Naperville mayor candidates offer different traffic fixes
The average Naperville resident struggling to drive north during the morning rush and south in the evening has at least one thing in common with the candidates to be the city's mayor: They're all concerned about traffic.
All four mayoral candidates in the April election say traffic is a problem in Naperville, though they describe it as a desirable problem because it means people want to live, work, shop and enjoy leisure activities in their city.
"We have traffic problems because people want to be in Naperville," candidate Marty Walker said. "The unfortunate side is you can't get through Naperville."
But each candidate to succeed the retiring George Pradel as Naperville's top elected official offers a different solution to the traffic problem.
Walker says the city should adjust traffic signal timing street by street to alleviate common backups.
Jim Haselhorst says the city's traffic problem needs a comprehensive solution because every time signals are adjusted on one street, drivers change their habits, causing backups elsewhere.
Steve Chirico says the planned implementation of an integrated traffic management system on Washington Street will help, as will good city planning to avoid creating future traffic nightmares.
And Doug Krause says the city needs to form better intergovernmental partnerships -- since many roads in Naperville are managed by a township, a county or the state -- and spend more on street improvements and maintenance.
Walker, Chirico, Haselhorst and Krause are squaring off in the April 7 election to be the first new mayor in Naperville in two decades.
Walker, a 62-year-old retired fire lieutenant, says Raymond Drive on the city's northwest side is one example of a street that could benefit from newly timed traffic signals.
"If they simply would time the lights differently at Brookdale and the entrance to the old Dominick's store and Ogden Avenue, that traffic could flow very smoothly," Walker said. "I've noticed if they timed the lights differently, it would make all the difference in the world. To me that would be a simple fix. You look at one street that's a problem street, one at a time, and have the lights timed."
Haselhorst, a 55-year-old dental practice manager, says a street-by-street approach won't work.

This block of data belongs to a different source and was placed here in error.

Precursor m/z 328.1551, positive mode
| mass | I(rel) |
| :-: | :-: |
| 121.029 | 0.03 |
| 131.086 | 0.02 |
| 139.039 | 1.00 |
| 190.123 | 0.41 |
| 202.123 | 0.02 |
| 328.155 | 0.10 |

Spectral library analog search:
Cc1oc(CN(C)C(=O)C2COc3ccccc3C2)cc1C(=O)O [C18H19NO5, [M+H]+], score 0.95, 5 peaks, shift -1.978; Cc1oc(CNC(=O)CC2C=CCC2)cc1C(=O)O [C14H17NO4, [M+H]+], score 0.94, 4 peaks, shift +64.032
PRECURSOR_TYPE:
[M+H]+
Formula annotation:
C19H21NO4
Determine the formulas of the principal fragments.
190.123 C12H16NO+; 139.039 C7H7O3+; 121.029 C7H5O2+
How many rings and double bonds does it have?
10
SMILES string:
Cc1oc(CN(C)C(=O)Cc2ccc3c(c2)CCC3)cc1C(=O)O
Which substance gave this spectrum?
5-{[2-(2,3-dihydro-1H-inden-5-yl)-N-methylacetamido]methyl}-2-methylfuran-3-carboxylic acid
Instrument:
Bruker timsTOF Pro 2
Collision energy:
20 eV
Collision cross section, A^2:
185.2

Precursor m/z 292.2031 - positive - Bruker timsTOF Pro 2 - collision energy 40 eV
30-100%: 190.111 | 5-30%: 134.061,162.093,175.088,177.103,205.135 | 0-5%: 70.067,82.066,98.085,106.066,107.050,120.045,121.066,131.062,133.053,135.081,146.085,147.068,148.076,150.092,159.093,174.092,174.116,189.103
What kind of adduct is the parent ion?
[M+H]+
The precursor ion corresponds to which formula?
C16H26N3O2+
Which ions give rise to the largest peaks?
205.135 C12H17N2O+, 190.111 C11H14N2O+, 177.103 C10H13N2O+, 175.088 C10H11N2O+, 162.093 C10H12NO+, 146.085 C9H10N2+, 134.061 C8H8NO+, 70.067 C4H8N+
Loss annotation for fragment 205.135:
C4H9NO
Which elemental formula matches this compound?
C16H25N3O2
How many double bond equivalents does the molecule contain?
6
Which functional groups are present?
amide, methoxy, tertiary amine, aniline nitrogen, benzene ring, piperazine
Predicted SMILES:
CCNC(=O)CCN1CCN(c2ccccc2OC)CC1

"The problem is as soon as you come up with the timing sequence for the lights, traffic flow shifts and your timing sequence no longer works," Haselhorst said. "You can't solve it piecemeal; it's not going to work."
He and Chirico, a 54-year-old business owner, said a traffic management system the city plans to install along Washington Street could help because it will be dynamic, allowing adjustments to be made in the moment based on the amount of traffic that's actually there.
"That will make pretty quick changes in the traffic flow," Chirico said.
Chirico said the system likely will take a year and a half to implement. In the meantime, the 95th Street bridge connecting to Boughton Road in Bolingbrook has opened and the widening of a three-mile stretch of Route 59 is scheduled to be complete this fall.
Krause, a 67-year-old real estate broker, said improving traffic requires better cooperation with other governmental agencies such as the state and the four townships and two counties within Naperville.
"You need to coordinate what you're doing with those streets, so to signalize them you can only do the ones you have control over," Krause said. "That's why you need to be working with some of the other governmental entities."
He also said the city should review the $11.6 million a year it has spent for the past five years on maintaining and improving roads. Increasing spending could help add more right turn lanes so drivers going straight don't have to slow down.
"Traffic is not just Naperville's problem," Krause said. "It's a regional problem."